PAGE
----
Wireline networks transmit information from source to the destination via filaments. As an alternative, fiber networks are gaining popularity as mediums of transmission. The data delivery is more seamless in the case of fiber networks – both in terms of quantity and the distance of transmission, as compared to older copper networks. Additionally, these copper networks are difficult to maintain, and the continuous support to sustain these aging networks is hard and expensive over time. Thus, the uptake of fiber is leading to copper-switch offs and provides a significant opportunity for decommissioning. This is being adopted by Telecom operators on a global scale.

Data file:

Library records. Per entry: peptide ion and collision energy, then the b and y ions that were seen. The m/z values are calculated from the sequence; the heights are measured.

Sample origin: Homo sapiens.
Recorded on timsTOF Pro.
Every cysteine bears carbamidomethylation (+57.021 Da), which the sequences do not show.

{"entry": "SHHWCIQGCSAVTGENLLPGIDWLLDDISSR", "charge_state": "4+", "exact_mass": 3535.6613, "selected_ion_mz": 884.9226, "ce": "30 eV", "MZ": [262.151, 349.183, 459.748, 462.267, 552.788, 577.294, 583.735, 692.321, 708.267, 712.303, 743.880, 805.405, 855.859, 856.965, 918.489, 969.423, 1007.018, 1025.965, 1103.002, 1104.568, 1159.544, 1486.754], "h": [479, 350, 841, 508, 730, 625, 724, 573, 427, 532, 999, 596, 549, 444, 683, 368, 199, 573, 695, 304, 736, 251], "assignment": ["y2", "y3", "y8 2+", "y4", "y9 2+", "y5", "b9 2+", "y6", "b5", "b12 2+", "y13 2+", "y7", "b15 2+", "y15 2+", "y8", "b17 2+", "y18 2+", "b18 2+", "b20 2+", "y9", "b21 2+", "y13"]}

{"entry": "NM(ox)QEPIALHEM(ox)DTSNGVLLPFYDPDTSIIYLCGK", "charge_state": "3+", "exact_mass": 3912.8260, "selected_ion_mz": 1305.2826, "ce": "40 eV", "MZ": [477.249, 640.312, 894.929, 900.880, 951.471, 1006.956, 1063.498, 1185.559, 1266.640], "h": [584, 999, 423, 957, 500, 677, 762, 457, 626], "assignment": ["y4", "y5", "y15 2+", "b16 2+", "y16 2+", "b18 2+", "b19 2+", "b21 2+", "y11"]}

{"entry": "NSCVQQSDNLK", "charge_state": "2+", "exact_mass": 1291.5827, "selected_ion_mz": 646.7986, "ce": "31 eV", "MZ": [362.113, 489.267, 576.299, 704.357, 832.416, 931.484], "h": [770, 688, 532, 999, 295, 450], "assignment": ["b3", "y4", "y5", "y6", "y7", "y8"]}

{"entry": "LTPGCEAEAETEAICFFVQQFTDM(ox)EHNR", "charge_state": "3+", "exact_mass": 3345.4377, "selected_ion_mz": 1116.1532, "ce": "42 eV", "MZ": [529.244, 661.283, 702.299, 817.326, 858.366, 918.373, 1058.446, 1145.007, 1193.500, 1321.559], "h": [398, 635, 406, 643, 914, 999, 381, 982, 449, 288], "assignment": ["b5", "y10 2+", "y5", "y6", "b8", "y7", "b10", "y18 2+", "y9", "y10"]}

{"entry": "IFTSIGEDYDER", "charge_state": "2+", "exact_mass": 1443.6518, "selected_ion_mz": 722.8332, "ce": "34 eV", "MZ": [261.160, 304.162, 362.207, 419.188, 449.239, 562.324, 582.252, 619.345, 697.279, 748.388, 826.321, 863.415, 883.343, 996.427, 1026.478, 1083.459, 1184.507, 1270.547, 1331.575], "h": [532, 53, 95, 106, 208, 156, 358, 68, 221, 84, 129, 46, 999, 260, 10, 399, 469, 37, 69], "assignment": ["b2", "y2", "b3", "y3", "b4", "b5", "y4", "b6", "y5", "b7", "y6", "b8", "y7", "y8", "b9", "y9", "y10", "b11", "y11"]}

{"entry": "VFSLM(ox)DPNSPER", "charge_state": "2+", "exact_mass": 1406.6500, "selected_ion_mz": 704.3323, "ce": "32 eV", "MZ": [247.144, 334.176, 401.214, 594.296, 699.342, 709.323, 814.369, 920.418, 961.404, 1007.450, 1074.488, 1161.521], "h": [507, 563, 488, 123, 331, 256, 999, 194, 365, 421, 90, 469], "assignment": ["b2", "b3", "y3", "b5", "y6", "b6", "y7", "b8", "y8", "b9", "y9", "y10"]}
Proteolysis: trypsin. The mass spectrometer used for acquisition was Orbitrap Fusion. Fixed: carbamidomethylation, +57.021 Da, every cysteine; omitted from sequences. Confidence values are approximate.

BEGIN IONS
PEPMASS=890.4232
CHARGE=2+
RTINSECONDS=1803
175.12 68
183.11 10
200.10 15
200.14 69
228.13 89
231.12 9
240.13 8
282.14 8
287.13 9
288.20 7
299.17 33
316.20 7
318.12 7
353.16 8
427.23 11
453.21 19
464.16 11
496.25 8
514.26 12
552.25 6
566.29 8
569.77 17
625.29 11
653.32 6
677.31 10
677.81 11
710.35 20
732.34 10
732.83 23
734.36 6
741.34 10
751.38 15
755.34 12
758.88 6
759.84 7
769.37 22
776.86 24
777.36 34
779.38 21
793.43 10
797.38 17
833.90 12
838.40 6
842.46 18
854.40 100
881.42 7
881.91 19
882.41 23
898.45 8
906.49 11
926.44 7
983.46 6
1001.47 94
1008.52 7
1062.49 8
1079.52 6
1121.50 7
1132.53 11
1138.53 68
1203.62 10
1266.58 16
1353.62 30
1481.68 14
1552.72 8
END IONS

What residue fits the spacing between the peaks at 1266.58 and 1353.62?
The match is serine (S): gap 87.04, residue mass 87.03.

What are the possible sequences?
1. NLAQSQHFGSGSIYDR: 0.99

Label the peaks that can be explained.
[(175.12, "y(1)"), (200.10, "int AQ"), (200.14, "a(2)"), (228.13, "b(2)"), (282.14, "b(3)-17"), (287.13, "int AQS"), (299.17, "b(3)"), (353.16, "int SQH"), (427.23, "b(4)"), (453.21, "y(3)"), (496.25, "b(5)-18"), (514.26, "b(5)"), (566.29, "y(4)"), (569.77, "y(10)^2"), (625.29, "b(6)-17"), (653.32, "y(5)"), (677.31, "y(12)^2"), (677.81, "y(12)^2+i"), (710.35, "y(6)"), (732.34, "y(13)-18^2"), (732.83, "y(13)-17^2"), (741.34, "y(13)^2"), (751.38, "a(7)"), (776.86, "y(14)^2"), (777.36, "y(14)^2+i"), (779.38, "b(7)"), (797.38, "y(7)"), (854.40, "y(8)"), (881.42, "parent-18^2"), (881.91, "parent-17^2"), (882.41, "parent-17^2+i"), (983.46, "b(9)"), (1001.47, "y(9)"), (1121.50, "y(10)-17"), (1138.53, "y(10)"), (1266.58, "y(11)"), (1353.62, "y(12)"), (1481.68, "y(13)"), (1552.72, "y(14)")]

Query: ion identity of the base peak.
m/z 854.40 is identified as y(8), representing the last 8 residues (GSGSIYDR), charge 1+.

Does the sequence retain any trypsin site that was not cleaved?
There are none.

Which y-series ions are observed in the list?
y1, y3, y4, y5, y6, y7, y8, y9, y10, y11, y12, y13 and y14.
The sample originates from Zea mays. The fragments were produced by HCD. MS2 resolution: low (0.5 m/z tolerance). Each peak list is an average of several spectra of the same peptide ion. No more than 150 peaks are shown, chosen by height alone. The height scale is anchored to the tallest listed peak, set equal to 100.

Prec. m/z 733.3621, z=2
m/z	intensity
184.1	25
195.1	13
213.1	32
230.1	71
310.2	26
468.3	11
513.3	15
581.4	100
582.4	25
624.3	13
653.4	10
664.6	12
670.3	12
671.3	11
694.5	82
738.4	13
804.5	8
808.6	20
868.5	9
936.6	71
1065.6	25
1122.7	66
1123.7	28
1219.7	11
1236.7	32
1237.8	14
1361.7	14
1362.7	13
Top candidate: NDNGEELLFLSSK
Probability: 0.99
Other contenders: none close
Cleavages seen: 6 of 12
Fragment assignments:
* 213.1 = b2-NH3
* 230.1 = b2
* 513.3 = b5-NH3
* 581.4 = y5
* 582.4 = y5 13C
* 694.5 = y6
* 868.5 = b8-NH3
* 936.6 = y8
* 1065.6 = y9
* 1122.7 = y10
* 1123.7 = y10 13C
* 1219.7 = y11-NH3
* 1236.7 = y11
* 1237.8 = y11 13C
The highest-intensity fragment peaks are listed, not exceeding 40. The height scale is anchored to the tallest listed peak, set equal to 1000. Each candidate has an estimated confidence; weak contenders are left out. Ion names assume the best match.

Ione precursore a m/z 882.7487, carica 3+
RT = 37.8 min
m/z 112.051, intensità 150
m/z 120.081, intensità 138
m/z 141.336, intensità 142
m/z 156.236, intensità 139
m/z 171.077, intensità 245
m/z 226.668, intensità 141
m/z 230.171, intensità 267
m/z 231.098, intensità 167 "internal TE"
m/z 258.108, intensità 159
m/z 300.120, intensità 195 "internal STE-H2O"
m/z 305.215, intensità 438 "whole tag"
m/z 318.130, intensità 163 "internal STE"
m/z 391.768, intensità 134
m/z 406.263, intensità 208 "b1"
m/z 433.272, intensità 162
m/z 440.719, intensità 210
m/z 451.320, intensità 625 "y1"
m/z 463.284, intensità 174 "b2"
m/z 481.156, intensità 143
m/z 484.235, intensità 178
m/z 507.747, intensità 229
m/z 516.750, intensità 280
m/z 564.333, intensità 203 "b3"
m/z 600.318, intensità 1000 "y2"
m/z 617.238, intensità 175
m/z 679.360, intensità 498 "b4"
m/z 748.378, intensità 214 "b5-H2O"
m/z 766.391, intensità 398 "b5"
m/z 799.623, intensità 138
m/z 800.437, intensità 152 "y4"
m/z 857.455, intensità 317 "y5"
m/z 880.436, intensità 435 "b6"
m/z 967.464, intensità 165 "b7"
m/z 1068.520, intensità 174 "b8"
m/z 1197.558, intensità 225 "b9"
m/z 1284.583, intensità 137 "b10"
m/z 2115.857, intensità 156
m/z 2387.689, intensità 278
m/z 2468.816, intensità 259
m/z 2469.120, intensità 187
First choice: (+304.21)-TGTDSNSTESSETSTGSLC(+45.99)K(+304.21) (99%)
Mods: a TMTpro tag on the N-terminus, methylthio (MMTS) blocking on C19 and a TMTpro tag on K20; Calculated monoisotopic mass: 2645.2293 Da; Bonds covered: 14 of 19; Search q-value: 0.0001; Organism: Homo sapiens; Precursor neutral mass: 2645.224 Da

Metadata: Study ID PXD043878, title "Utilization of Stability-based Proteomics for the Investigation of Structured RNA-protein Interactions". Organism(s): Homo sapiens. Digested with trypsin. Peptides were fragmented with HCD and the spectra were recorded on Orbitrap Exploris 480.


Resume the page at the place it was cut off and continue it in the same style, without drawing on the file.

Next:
b.     Decommissioning Wireless Networks

The evolution of wireless networks from 2G, 3G, 4G to 5G makes it all the more essential to replace the voice networks to keep up with the rising bandwidth demand. There are networks that have been in existence for over a decade and are now obsolete as their electronic modes fail to support the scale. Older wireless networks like 2G and 3G are now having to adopt newer nodes belonging to 3G and 4G networks to keep up with the demand for faster networks with lower latency at affordable costs.

Moreover, with sustainability dominating conversations across boardrooms, parliaments, and conferences, it becomes crucial to dismiss legacy equipment and make the switch to newer, greener technology.

How To Plan Network Decommissioning

The process of network decommissioning begins with an in-depth analysis of the existing network. Subsequently, a comprehensive execution plan is developed. But before performing cancellations, pre-decommissioning checks and configurations are carried out. This process includes steps such as: